Cummins’s novel has also renewed the discussion about cultural appropriation and writing outside of your race, culture or experiences. I passionately oppose limiting the world or characters a writer can imagine. Of course, if we go outside of ourselves, we should do our homework and approach it with sensitivity, but self-censoring our imagination is a dangerous proposition creatively. My novels have always contained a diverse cast of characters, both for depth and to reflect the multicultural world we live in.

Which brings me to my new book, a mother/daughter story set in the Swedish archipelago. The narrative is told from two points of view and my main characters are a white Swedish mother and her bi-racial daughter. I am neither–does that mean I don’t have the right to write from their perspectives? Should I scrap this story because I might open myself up to criticism? Although I feel I can justify my creative choices based on my years living among Swedes, I’m still very much aware that I’m writing outside my cultural and racial identity. But when crafting the characters of Linn and her daughter Zoë, I’ve tried to inhabit their emotions, inner conflicts, and motivations, hoping our outward differences will transform into something more universal. To be continued…


I remember ringing in the new millennium at a private, black-tie party in Gamla Stan, the old town section of Stockholm. Our friend had booked a space with a prime view of Skeppsbron, the waterfront boulevard, and we feasted on caviar, lobster and filet mignon, tallying the minutes until 2000, and watching the Swedish rock band, Europe, sing their signature hit, “The Final Countdown,” across the water. I had gotten married six weeks earlier, so the 21st Century—a mythical denomination that had long captured the popular imagination—felt like a new beginning for me too. The conversation that New Year’s Eve centered on the Y2K bug projected to wreak havoc on global computers. Would the apocalypse come when the clock struck midnight? Luckily, we were spared, but the world awaiting us would scarcely resemble the one we had grown up in.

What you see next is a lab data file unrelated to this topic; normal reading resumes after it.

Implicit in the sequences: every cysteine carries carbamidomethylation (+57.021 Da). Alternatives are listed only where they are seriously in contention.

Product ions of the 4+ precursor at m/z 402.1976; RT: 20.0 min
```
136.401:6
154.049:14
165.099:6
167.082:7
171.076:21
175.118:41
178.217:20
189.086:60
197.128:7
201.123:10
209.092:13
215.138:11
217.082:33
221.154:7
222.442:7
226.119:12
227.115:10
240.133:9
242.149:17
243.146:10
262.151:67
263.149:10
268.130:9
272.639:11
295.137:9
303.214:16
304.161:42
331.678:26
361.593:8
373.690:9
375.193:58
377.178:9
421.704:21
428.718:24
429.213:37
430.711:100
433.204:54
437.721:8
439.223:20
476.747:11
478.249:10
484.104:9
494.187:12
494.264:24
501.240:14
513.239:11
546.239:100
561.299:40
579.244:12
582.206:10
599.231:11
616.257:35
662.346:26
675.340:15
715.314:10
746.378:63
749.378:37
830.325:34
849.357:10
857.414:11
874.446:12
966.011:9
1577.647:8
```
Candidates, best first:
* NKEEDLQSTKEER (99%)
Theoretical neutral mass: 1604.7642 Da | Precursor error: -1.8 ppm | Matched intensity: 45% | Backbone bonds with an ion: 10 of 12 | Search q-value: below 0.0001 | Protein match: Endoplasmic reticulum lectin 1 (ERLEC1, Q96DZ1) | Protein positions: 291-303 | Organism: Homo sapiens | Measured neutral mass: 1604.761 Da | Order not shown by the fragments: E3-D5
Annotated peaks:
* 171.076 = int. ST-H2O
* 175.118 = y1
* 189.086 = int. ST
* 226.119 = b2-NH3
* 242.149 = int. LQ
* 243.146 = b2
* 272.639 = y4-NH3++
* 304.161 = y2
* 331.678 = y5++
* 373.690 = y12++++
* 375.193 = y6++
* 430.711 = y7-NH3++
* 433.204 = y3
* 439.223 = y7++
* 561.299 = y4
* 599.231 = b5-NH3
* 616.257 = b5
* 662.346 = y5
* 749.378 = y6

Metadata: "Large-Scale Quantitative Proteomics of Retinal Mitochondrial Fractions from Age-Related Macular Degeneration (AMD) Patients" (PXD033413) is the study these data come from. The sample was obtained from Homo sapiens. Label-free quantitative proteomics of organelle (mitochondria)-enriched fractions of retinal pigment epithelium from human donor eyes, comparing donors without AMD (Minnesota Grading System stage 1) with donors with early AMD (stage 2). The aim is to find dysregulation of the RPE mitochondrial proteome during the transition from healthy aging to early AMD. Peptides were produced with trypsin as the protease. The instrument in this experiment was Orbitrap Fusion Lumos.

Personally speaking, the 2000s brought infinite blessings and great joy: the birth of my daughter (2001), the arrival of my son (2004), and the publication of my first novel, Uptown & Down (2005). However, it also carried immense tragedy and sorrow: the terrorist attacks of September 11, 2001, and the death of my beloved mother in 2004. When I look back at that first decade, it passed by in a bit of a blur as I juggled family life with my writing aspirations. However, the candidacy of Barack Obama energized me, rekindling my own political engagement, and I will always remember the night of November 4, 2008, when he was elected the 44th President of the United States.